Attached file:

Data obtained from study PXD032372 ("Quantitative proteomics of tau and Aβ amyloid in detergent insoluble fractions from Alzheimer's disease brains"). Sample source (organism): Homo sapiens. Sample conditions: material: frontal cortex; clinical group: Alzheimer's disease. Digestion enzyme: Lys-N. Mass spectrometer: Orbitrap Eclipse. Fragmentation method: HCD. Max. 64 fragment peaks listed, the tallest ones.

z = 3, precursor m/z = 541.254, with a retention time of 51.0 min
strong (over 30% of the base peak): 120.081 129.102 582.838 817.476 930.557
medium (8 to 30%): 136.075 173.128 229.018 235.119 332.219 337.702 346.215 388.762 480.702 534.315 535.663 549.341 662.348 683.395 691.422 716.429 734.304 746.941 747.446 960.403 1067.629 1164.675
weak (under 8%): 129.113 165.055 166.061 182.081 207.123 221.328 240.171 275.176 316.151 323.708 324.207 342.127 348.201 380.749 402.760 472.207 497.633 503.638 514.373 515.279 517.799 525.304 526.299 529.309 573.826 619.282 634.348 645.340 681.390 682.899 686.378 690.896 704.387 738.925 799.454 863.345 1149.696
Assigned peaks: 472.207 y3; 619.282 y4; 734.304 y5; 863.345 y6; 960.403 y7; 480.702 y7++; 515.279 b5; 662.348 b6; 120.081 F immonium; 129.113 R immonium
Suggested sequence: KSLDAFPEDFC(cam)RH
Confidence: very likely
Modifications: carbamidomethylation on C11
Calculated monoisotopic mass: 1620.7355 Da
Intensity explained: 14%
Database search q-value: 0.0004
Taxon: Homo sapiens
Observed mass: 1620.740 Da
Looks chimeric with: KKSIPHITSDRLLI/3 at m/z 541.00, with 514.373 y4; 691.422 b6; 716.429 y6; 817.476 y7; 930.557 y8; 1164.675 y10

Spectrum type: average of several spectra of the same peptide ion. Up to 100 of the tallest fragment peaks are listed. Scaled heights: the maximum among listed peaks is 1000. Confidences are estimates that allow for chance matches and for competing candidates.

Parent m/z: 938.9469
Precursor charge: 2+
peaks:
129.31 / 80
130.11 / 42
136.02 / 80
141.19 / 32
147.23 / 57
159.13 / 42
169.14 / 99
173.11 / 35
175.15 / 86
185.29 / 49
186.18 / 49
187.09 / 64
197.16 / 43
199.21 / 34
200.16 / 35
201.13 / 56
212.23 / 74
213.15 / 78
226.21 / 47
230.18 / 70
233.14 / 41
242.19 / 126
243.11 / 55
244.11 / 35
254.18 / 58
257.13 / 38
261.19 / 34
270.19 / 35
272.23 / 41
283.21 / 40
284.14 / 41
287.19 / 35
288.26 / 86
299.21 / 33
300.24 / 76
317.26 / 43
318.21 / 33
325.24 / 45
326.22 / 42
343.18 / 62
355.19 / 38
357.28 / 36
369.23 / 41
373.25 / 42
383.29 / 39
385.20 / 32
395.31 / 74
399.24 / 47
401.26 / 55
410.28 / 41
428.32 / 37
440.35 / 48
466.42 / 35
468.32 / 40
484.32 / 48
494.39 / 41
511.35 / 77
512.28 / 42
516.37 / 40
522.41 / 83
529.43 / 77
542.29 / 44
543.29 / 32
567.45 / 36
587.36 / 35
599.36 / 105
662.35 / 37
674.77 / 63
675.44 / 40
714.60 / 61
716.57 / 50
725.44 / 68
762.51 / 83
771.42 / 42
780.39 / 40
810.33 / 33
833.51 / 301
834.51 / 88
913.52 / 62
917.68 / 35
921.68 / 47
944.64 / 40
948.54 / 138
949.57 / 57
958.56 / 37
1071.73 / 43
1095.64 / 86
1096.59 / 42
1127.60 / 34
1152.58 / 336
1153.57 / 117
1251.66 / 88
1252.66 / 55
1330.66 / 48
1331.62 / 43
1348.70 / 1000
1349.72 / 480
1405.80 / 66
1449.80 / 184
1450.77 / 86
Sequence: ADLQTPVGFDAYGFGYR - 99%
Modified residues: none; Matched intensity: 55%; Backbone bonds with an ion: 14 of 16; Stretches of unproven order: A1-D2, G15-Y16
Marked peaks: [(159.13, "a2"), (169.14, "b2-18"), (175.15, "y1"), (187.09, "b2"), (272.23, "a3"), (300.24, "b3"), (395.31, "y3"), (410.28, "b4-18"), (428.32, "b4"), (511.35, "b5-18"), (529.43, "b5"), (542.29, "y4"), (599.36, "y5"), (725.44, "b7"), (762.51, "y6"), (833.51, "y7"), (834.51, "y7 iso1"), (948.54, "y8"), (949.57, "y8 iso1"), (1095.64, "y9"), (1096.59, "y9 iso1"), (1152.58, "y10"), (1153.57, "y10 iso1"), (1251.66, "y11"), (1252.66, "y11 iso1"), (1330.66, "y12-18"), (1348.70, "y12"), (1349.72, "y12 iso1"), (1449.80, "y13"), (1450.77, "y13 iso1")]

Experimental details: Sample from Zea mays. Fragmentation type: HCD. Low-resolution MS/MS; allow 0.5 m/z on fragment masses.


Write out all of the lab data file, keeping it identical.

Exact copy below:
Data obtained from study PXD032372 ("Quantitative proteomics of tau and Aβ amyloid in detergent insoluble fractions from Alzheimer's disease brains"). Sample source (organism): Homo sapiens. Sample conditions: material: frontal cortex; clinical group: Alzheimer's disease. Digestion enzyme: Lys-N. Mass spectrometer: Orbitrap Eclipse. Fragmentation method: HCD. Max. 64 fragment peaks listed, the tallest ones.

z = 3, precursor m/z = 541.254, with a retention time of 51.0 min
strong (over 30% of the base peak): 120.081 129.102 582.838 817.476 930.557
medium (8 to 30%): 136.075 173.128 229.018 235.119 332.219 337.702 346.215 388.762 480.702 534.315 535.663 549.341 662.348 683.395 691.422 716.429 734.304 746.941 747.446 960.403 1067.629 1164.675
weak (under 8%): 129.113 165.055 166.061 182.081 207.123 221.328 240.171 275.176 316.151 323.708 324.207 342.127 348.201 380.749 402.760 472.207 497.633 503.638 514.373 515.279 517.799 525.304 526.299 529.309 573.826 619.282 634.348 645.340 681.390 682.899 686.378 690.896 704.387 738.925 799.454 863.345 1149.696
Assigned peaks: 472.207 y3; 619.282 y4; 734.304 y5; 863.345 y6; 960.403 y7; 480.702 y7++; 515.279 b5; 662.348 b6; 120.081 F immonium; 129.113 R immonium
Suggested sequence: KSLDAFPEDFC(cam)RH
Confidence: very likely
Modifications: carbamidomethylation on C11
Calculated monoisotopic mass: 1620.7355 Da
Intensity explained: 14%
Database search q-value: 0.0004
Taxon: Homo sapiens
Observed mass: 1620.740 Da
Looks chimeric with: KKSIPHITSDRLLI/3 at m/z 541.00, with 514.373 y4; 691.422 b6; 716.429 y6; 817.476 y7; 930.557 y8; 1164.675 y10

Spectrum type: average of several spectra of the same peptide ion. Up to 100 of the tallest fragment peaks are listed. Scaled heights: the maximum among listed peaks is 1000. Confidences are estimates that allow for chance matches and for competing candidates.

Parent m/z: 938.9469
Precursor charge: 2+
peaks:
129.31 / 80
130.11 / 42
136.02 / 80
141.19 / 32
147.23 / 57
159.13 / 42
169.14 / 99
173.11 / 35
175.15 / 86
185.29 / 49
186.18 / 49
187.09 / 64
197.16 / 43
199.21 / 34
200.16 / 35
201.13 / 56
212.23 / 74
213.15 / 78
226.21 / 47
230.18 / 70
233.14 / 41
242.19 / 126
243.11 / 55
244.11 / 35
254.18 / 58
257.13 / 38
261.19 / 34
270.19 / 35
272.23 / 41
283.21 / 40
284.14 / 41
287.19 / 35
288.26 / 86
299.21 / 33
300.24 / 76
317.26 / 43
318.21 / 33
325.24 / 45
326.22 / 42
343.18 / 62
355.19 / 38
357.28 / 36
369.23 / 41
373.25 / 42
383.29 / 39
385.20 / 32
395.31 / 74
399.24 / 47
401.26 / 55
410.28 / 41
428.32 / 37
440.35 / 48
466.42 / 35
468.32 / 40
484.32 / 48
494.39 / 41
511.35 / 77
512.28 / 42
516.37 / 40
522.41 / 83
529.43 / 77
542.29 / 44
543.29 / 32
567.45 / 36
587.36 / 35
599.36 / 105
662.35 / 37
674.77 / 63
675.44 / 40
714.60 / 61
716.57 / 50
725.44 / 68
762.51 / 83
771.42 / 42
780.39 / 40
810.33 / 33
833.51 / 301
834.51 / 88
913.52 / 62
917.68 / 35
921.68 / 47
944.64 / 40
948.54 / 138
949.57 / 57
958.56 / 37
1071.73 / 43
1095.64 / 86
1096.59 / 42
1127.60 / 34
1152.58 / 336
1153.57 / 117
1251.66 / 88
1252.66 / 55
1330.66 / 48
1331.62 / 43
1348.70 / 1000
1349.72 / 480
1405.80 / 66
1449.80 / 184
1450.77 / 86
Sequence: ADLQTPVGFDAYGFGYR - 99%
Modified residues: none; Matched intensity: 55%; Backbone bonds with an ion: 14 of 16; Stretches of unproven order: A1-D2, G15-Y16
Marked peaks: [(159.13, "a2"), (169.14, "b2-18"), (175.15, "y1"), (187.09, "b2"), (272.23, "a3"), (300.24, "b3"), (395.31, "y3"), (410.28, "b4-18"), (428.32, "b4"), (511.35, "b5-18"), (529.43, "b5"), (542.29, "y4"), (599.36, "y5"), (725.44, "b7"), (762.51, "y6"), (833.51, "y7"), (834.51, "y7 iso1"), (948.54, "y8"), (949.57, "y8 iso1"), (1095.64, "y9"), (1096.59, "y9 iso1"), (1152.58, "y10"), (1153.57, "y10 iso1"), (1251.66, "y11"), (1252.66, "y11 iso1"), (1330.66, "y12-18"), (1348.70, "y12"), (1349.72, "y12 iso1"), (1449.80, "y13"), (1450.77, "y13 iso1")]

Experimental details: Sample from Zea mays. Fragmentation type: HCD. Low-resolution MS/MS; allow 0.5 m/z on fragment masses.